bias crimes than other states.
Still, there was work to be done to reduce the number, and,
the culprits were most definitely not the usual suspects.
"Only two percent of bias crimes are committed by hate
says Parker. This statistic runs completely counter to public
and therein lies one of the greatest obstacles to eliminating the
crimes. The average person who commits a hate crime is young, probably
does not have a criminal background, and may be enrolled in an elite
school. The average bias criminal does not make a career of committing
these acts, but rather strikes only once, or a few times. Bias
in short, do not stand out in a crowd. "They don’t have blood
dripping from their teeth or a lot of those horrific tattoos,"
says Parker. Most look a whole lot like their neighbors.
As a case in point, five years ago a group of young people carved
a 70-foot swastika in a corn field in Mansfield and terrorized the
African American community over a period of three years. "They
were students," says Parker, "including middle class, Ivy
League. If you met them, you couldn’t believe it." The message
from the community there, a message he has seen repeated again and
again, is "these are good kids."
Young people — and others — commit bias crimes for three
says Parker, and a racial agenda is not even close to the most common
trigger. "Most bias crimes are done for thrills," he says.
"They think it’s funny." The second most common motivation
is a perceived need for defense. This type of bias crime occurs when
a family with a difference — perhaps race, sexual orientation,
or religion — moves into a neighborhood, causing some neighbors
to feel threatened. The third type of bias crime is driven by a
"There," says Parker, "you have real hatred." Acts
by extremist groups would fall into this last category.
In appearance, a bias crime looks like any other crime. It might
property damage, an assault, or harassment. But, in addition to being
an act that is classified as a crime, the bias crime must involve
a bias motivation. Add that motivation, and a bias crime can be much
more toxic than other criminal acts.
"The impact is unique," says Parker. "People are attacked
for what they cannot change." If a car is stolen, he points out
by way of contrast, "there are ways I can arm myself." It
is possible to buy an anti-theft device, to park in a different place,
or to buy a model that is less attractive to car thieves. "With
a bias crime, there is a devastating psychological feeling," he
says. "I cannot change."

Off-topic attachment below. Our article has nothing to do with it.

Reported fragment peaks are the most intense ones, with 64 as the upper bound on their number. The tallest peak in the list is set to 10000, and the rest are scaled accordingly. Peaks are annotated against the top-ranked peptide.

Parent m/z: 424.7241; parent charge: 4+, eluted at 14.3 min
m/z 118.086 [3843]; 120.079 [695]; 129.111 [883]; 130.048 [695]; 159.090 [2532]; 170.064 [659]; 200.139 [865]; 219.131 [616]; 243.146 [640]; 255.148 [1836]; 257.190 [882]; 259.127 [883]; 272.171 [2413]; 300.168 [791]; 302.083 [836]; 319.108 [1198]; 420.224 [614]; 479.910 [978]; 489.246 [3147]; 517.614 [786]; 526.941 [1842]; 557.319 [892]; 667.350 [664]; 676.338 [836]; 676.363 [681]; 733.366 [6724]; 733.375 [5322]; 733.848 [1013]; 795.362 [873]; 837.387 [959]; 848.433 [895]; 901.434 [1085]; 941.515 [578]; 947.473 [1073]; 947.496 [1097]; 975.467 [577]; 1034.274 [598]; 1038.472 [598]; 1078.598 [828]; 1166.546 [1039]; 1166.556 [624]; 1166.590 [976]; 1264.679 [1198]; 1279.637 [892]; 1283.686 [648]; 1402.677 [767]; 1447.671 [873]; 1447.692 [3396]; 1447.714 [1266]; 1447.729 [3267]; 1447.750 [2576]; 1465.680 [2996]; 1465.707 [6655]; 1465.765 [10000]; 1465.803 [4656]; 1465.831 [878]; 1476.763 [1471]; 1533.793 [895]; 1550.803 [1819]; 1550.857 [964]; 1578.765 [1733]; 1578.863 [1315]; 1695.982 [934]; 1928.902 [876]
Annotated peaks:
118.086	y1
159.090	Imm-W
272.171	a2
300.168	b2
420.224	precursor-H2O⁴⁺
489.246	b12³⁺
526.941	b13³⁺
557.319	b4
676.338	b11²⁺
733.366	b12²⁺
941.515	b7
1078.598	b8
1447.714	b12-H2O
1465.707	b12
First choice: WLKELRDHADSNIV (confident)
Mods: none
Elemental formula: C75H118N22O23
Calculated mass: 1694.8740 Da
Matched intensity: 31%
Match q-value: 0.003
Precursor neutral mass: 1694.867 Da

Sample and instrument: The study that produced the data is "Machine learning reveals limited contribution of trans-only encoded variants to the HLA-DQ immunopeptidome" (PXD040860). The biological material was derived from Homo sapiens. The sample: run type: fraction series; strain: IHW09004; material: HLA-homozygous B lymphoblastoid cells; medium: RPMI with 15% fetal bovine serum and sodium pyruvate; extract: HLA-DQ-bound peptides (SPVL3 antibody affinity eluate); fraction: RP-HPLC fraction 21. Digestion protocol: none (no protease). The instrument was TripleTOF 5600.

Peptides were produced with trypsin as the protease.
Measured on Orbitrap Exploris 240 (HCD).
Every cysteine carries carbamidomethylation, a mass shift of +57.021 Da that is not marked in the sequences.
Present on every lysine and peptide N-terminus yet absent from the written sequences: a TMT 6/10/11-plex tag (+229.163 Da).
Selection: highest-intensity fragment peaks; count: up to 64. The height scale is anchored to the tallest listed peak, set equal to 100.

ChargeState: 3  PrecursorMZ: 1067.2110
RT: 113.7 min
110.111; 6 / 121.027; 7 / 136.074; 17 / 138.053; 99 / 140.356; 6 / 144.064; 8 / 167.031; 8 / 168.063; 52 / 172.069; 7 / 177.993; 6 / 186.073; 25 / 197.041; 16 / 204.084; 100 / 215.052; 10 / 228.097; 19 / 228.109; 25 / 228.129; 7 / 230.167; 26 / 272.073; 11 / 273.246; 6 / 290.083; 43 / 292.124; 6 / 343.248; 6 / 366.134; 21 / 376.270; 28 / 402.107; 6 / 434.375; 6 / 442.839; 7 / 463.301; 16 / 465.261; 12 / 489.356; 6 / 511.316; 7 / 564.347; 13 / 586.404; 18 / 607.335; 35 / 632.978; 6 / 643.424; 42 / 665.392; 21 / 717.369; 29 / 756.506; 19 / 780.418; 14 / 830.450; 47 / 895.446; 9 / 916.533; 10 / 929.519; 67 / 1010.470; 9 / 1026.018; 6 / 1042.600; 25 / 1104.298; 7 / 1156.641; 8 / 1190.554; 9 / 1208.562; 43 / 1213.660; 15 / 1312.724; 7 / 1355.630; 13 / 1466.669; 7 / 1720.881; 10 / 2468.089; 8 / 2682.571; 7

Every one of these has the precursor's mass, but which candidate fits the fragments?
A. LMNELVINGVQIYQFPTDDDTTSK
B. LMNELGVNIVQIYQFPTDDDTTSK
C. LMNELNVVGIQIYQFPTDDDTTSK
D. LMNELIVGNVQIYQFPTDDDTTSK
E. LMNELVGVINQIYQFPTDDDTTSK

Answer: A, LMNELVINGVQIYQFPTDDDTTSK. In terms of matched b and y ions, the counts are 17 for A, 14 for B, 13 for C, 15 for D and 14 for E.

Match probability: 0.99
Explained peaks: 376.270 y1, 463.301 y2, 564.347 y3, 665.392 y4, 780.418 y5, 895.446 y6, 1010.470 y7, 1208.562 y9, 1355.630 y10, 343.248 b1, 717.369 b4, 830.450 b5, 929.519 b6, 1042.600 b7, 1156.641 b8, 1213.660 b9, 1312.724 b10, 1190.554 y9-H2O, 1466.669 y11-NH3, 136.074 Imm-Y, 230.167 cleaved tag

The effects reach beyond the targeted individual, making others in
the same group wonder if they will be next. As the circle widens,
says Parker, whole communities can be torn apart by a bias crime,
blaming one another. "Them/us scenarios evolve," he says.
"The community can come apart at the seams in nasty ways."
Bias crimes as a whole have been declining in New Jersey for five
years, but the attacks on the World Trade Center were the catalyst
for an upsurge in such crimes. "Since September 11, we’ve seen
a dramatic increase in bias crimes against Arabs, Middle Easterners
— or people appearing to be from the Middle East — and against
the Indian community," says Parker. He believes that the backlash
against these groups exposes a truth underlying bigotry and bias
"We’ve taught tolerance," says Parker, "but tolerant
can shift into doing very prejudiced things. Only in a society where
we teach people how to value and celebrate and cherish diversity does
it become more difficult to create scapegoats." For a company,
their view of the world — and their prejudices — to work.
An important first step in companies that want to combat bias crimes
is to encourage managers to look at themselves, to examine their
It is the rare manager working in New Jersey who will not supervise
many workers who are different from him. "We are the most diverse
state in the union," says Parker. Managers must be open about
their own feelings — perhaps inherited from parents and
— toward members of minority groups, women, and people from
religions or with different sexual orientations. Armed with this
they can openly explore stereotypes and begin to appreciate
What is the culture of this organization? Does it embrace differences
in its employees? Does it widely represent the differences present
in its customers?
more than taking note of diverse culinary requirements or marking
religious holidays on the calendar. The key thing, says Parker, is
"what do we need to do to make this a learning organization?"
The specifics will change. New ethnic groups will arrive. Employees
will age. The constant, he says, "is the notion of valuing people,
being conscious of what happens to people."
to move beyond tolerance. We tolerate bad weather and headaches. We
have to do much better with people."